Wednesday, April 3rd, 2024

Descendents and Circle Jerks


Doors: 6:00 PM / Show: 7:30 PM 18 & Over
Descendents and Circle Jerks

Event Info

Venue Information:
Brooklyn Bowl Nashville
925 3rd Avenue North
Nashville, Tennessee 37201
This event is 18+, unless accompanied by a parent or legal guardian. A physical, valid government-issued photo ID is required for entry. No refunds will be issued for failure to produce proper identification.

This ticket is valid for standing room only, general admission. ADA accommodations are available day of show. All support acts are subject to change without notice. Any change in showtimes or other important information will be relayed to ticket-buyers via email. ALL SALES ARE FINAL Tickets purchased in person, subject to $3.00 processing charge (in addition to cc fee, if applicable). Sales Tax Included *Advertised times are for show times - check Brooklyn Bowl Nashville website for most up-to-date hours of operation*

Artist Info



Since first emerging from (and defining) the Southern California pop-punk scene in 1978, the legendary Descendents have released classic after classic, from their landmark 1982 LP Milo Goes to College to 2016's Hypercaffium Spazzinate. Now, after issuing a flurry of singles to get fans through the past few years, the band — Milo Aukerman (vocals), Bill Stevenson (drums), Stephen Egerton (guitar), and Karl Alvarez (bass) — will be touring in support of a new album. With a very cool twist.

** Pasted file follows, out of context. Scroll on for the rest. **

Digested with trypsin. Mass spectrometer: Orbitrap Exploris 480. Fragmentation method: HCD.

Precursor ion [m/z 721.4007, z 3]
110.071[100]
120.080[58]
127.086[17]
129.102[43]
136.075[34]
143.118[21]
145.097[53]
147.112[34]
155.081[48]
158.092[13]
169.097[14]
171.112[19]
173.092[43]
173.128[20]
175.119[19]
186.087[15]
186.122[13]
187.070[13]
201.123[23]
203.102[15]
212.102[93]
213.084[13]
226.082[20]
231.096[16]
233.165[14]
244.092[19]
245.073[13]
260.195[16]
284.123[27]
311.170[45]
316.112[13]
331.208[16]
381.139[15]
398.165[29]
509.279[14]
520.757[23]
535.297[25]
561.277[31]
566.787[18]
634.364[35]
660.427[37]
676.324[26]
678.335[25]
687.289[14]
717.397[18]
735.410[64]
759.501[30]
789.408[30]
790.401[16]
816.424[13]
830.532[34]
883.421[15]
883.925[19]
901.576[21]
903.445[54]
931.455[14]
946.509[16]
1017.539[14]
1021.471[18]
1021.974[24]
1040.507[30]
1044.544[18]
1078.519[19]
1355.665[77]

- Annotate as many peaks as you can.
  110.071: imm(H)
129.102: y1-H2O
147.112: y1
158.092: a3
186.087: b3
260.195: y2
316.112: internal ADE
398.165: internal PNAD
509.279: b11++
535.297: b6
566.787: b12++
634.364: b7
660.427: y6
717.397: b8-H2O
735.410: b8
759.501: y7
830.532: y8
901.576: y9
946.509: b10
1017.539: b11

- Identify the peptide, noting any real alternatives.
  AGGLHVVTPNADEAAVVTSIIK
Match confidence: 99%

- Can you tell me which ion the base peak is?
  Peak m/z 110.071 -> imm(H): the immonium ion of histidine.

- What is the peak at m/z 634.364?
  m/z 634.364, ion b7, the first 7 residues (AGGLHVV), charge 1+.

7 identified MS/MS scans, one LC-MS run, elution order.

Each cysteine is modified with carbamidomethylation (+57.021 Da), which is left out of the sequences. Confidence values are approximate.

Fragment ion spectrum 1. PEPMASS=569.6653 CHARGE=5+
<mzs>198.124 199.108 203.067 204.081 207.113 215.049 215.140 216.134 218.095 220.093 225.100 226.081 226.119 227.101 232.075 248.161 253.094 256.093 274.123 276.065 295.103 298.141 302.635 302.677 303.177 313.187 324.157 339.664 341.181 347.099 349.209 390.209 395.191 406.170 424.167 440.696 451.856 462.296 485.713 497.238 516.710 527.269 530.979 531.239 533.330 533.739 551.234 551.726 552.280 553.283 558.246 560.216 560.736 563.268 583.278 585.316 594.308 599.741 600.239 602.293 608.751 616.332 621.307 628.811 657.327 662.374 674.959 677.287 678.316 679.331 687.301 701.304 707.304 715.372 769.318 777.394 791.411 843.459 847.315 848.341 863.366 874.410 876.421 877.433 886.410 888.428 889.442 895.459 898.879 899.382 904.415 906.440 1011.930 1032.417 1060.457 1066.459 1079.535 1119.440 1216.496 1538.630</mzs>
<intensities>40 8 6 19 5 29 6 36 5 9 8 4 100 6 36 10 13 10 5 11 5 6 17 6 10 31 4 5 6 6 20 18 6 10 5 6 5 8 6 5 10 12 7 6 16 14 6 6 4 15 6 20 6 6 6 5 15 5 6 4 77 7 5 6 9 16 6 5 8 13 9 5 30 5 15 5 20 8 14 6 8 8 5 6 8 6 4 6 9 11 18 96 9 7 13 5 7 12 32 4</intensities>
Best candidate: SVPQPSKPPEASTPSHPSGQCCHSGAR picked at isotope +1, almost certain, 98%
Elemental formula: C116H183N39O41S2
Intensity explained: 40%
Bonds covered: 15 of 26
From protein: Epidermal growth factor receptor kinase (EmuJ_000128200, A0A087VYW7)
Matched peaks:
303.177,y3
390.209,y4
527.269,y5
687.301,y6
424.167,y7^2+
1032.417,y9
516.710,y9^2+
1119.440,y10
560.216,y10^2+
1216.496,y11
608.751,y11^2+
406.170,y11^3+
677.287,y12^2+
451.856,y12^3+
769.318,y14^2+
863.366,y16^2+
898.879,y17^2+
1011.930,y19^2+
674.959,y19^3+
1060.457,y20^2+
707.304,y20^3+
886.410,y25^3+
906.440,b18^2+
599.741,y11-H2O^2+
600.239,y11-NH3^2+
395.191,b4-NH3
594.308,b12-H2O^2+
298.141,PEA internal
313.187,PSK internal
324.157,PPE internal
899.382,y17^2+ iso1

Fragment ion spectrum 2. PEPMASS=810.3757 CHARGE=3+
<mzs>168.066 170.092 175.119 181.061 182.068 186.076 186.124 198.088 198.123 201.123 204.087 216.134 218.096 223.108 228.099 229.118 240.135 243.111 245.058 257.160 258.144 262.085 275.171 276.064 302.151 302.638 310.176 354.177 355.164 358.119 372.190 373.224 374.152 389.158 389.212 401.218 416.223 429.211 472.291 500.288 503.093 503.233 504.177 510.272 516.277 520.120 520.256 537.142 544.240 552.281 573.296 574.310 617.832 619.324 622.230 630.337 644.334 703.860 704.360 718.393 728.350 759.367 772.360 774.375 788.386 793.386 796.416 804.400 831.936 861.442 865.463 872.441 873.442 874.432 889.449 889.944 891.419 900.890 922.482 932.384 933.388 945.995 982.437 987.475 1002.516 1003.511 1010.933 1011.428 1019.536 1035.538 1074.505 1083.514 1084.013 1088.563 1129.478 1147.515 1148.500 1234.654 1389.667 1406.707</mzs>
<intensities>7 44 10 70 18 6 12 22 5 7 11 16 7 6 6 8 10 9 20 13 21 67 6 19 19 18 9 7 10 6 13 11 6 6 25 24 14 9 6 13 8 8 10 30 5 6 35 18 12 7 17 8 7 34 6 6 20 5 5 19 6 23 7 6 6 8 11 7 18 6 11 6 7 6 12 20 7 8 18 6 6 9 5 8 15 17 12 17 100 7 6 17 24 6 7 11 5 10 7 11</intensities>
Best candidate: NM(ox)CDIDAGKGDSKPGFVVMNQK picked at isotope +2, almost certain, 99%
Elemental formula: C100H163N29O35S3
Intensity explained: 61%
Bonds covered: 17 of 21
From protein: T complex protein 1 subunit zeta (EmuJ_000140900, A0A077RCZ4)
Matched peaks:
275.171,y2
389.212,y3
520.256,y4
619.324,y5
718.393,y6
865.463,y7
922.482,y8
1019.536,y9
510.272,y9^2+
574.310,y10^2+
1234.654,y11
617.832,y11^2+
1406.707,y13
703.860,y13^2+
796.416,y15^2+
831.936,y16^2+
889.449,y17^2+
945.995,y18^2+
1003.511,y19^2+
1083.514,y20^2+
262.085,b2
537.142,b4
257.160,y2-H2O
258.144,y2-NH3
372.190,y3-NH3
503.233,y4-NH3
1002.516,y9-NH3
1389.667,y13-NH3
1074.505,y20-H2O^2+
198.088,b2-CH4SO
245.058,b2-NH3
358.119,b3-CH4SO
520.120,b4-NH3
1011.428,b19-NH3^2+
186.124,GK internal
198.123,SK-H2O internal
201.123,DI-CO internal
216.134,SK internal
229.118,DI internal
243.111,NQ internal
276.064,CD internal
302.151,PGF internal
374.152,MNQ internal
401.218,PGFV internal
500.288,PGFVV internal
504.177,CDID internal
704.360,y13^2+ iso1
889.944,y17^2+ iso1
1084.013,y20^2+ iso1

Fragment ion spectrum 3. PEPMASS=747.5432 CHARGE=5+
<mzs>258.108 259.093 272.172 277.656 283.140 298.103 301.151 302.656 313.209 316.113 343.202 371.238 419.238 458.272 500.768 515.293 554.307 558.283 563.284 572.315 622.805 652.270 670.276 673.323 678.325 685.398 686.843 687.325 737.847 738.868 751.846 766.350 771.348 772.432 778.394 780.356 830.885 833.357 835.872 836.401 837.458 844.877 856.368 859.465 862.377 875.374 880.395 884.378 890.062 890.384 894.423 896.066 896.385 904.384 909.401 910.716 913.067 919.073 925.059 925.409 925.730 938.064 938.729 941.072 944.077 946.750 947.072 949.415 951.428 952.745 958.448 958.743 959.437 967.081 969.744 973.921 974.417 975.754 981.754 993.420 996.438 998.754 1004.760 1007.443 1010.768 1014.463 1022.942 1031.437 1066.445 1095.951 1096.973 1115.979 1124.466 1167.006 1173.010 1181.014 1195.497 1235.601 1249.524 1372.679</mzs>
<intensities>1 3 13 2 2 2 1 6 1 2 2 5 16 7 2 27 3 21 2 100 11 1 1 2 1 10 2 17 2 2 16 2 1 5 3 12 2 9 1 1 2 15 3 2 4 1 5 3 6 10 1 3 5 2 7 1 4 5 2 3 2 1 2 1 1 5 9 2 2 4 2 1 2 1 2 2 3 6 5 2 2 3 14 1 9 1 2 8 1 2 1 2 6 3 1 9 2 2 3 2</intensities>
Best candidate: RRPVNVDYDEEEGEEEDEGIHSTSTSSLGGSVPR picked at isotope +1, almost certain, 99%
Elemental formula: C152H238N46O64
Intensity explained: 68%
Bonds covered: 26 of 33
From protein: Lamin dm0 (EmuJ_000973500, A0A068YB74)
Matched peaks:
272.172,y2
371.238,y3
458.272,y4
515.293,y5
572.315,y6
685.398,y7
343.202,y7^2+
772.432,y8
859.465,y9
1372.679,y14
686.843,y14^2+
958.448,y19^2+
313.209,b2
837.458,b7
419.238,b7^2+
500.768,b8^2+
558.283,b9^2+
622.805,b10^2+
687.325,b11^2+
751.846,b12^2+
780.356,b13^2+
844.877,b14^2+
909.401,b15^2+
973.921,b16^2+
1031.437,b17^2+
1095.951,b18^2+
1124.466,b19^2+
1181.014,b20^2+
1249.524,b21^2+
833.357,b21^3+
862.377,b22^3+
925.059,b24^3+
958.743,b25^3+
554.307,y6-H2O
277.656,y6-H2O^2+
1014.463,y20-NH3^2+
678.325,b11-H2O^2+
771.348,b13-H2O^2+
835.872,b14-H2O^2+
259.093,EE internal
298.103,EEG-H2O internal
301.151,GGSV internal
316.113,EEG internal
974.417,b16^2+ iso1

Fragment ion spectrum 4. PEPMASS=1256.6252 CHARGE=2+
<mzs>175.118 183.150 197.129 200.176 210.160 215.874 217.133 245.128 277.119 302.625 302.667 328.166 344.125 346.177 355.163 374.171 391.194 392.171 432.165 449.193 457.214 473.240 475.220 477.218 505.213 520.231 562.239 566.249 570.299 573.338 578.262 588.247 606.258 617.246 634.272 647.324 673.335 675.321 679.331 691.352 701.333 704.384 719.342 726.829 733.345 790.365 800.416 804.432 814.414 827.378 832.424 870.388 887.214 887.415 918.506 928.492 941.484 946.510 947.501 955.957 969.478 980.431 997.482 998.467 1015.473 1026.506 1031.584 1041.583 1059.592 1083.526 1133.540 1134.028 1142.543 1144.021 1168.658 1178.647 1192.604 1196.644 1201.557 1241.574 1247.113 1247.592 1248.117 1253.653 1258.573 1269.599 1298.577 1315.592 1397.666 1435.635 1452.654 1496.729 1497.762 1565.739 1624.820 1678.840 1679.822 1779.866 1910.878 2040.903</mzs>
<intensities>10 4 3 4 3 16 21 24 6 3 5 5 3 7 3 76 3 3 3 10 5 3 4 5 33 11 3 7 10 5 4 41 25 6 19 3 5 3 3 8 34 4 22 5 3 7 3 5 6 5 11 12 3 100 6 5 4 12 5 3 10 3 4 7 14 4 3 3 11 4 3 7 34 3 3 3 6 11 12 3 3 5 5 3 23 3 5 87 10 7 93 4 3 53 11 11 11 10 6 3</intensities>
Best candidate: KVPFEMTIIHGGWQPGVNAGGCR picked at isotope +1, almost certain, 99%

What started with Milo Goes to College now comes full circle on the blistering 9th & Walnut (Epitaph), a "lost album" quietly recorded in 2002 by the MGTC lineup of Stevenson, Aukerman, Tony Lombardo on bass, and Frank Navetta (d. 2008) on guitar. Audiences should be geared up for shows featuring songs spanning Descendents' incredible career, from "Suburban Home" and "Silly Girl" to "I'm the One" and "Without Love," and including 9th & Walnut tracks like first single "Baby Doncha Know" and its incendiary follow-up, "Nightage."

Circle Jerks

Photo Credit Atiba Jefferson.jpg

Circle Jerks emerged from the punk underbelly of LA’s South Bay in 1979. After serving as a co-founder and lead vocalist of Black Flag during the recording of its essential Nervous Breakdown EP, Keith Morris joined forces with former Redd Kross guitarist Greg Hetson to form what would become Circle Jerks, along with bassist Roger Rogerson and jazz drummer Lucky Lehrer. Unlike much of the unapologetic hardcore that seeped through the cracks of American suburbia, the music of the Circle Jerks was thoughtfully steadfast, yet relentless and ferocious in nature. Bringing together a potent, articulate rhythm section with earnest yet oftentimes derisive lyrics and themes, the band was thereafter heralded as a leader of the pack - and a force to be reckoned with. Plowing forward with a relentless, tooth-cutting work ethic and a rousing stage presence, the band would soon find itself headlining shows at LA’s 5,000-capacity Olympic Auditorium and emblazoned in cult video classics like Decline of Western Civilization, Repo Man, New Wave Theatre, and The Slog Movie. Over the decades, Circle Jerks would release six studio albums, including the acclaimed Group Sex (1980) Wild in the Streets (1982), Golden Shower of Hits (1983), Wonderful (1985), and IV (1987), where they would become a major headliner during the alternative music explosion of the 80’s and 90’s. During hiatuses, Morris fronted bands like OFF! and FLAG, while Hetson played guitar in Bad Religion. Bassist Zander Schloss (The Weirdos, Joe Strummer) has been a member since the 1980’s and veteran drummer Joey Castillo (The Bronx, QOTSA, Danzig, BL’AST!, Wasted Youth) completes the lineup as its newest member.